Blemishes mar celebrity dermatologist's reputation
Dr. Arnold Klein once treated Elizabeth Taylor, Michael Jackson and other A-listers while maintaining a lifestyle that matched his clients'. But a state medical board probe, financial problems and poor health have brought him low.
By Harriet Ryan, Los Angeles Times
January 1, 2012
For three decades, Dr. Arnold Klein drew the rich and vain to his Beverly Hills dermatology office. Trophy wives, industry bigwigs and A-list actresses glided through a reception area decorated with $1-million Warhols to have their laugh lines smoothed and their lips plumped.
Presidential administrations came and went. Cassette tapes gave way to iPods. But in the eyes of clients, "Arnie" remained the same: Charming, immaculately groomed and as puffed up about his mastery of the Botox needle as he was about the jet-set life he enjoyed with star patients-turned-pals like Elizabeth Taylor and Michael Jackson.
The perfect face Klein long presented to the world is now sagging. The man once touted as the "dermatologist to the stars" is bankrupt. Palatial homes where he entertained celebrity clients are in foreclosure. Mementos bestowed by grateful Hollywood friends are to be auctioned off to pay bills. And what may be Klein's most treasured asset, his reputation as a physician, has been called into question.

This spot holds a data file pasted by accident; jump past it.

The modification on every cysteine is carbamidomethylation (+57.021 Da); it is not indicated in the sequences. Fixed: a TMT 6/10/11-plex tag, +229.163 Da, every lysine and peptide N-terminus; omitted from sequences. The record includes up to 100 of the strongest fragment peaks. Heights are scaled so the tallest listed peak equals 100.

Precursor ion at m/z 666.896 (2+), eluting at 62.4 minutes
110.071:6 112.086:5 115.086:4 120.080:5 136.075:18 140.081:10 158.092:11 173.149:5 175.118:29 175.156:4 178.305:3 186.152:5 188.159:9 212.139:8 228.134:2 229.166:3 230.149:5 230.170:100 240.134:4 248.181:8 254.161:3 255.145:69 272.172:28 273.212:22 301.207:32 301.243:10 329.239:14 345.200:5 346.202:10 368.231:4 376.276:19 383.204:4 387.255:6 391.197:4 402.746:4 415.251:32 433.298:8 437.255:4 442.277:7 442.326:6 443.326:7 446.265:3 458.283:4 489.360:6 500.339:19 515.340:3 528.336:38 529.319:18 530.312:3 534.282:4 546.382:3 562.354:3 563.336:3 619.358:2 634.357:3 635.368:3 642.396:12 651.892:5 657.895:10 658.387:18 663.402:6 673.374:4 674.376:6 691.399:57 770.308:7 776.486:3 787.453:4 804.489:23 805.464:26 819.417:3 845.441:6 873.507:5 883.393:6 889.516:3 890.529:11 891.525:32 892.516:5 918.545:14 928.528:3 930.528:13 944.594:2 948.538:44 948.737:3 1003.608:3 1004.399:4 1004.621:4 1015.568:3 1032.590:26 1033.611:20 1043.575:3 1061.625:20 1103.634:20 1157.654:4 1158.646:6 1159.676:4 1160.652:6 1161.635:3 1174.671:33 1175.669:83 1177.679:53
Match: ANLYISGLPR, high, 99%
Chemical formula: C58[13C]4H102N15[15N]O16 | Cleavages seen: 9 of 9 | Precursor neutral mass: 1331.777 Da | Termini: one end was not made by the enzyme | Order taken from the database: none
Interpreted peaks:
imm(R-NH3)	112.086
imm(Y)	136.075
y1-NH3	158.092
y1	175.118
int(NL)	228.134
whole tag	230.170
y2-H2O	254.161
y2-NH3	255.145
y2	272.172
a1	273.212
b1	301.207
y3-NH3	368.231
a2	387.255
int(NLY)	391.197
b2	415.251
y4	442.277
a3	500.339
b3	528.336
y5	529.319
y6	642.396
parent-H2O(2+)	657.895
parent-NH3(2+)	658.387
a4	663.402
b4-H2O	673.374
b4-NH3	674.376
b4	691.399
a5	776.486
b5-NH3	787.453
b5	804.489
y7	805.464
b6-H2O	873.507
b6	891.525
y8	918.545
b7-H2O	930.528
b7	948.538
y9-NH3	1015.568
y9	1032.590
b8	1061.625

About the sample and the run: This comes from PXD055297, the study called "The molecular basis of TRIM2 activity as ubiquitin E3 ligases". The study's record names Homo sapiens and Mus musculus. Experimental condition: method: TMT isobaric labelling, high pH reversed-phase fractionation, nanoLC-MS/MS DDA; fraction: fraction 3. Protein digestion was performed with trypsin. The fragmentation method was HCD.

At the trial of another Jackson doctor this fall, Klein was portrayed by defense attorneys as an unscrupulous enabler who fueled the singer's addiction with enormous doses of Demerol that served no valid medical purpose. Dr. Conrad Murray was convicted, but after the verdict, Klein acknowledged publicly that he was under investigation by the state medical board.
"You hate to see somebody who was so good fall to such low levels," said Dr. David Rish, who shared a Roxbury Drive office with Klein for two decades and is now among his many creditors.
How he got there is a story with many wrinkles. Klein, 66, declined to comment. In bankruptcy filings, he has blamed his financial problems on two former employees who he alleges embezzled more than $8 million.
"The assets that Dr. Klein worked long and hard to build have been decimated," one of his attorneys wrote in a June suit against the employees that described the doctor's state as "a position of financial ruin and immediate peril."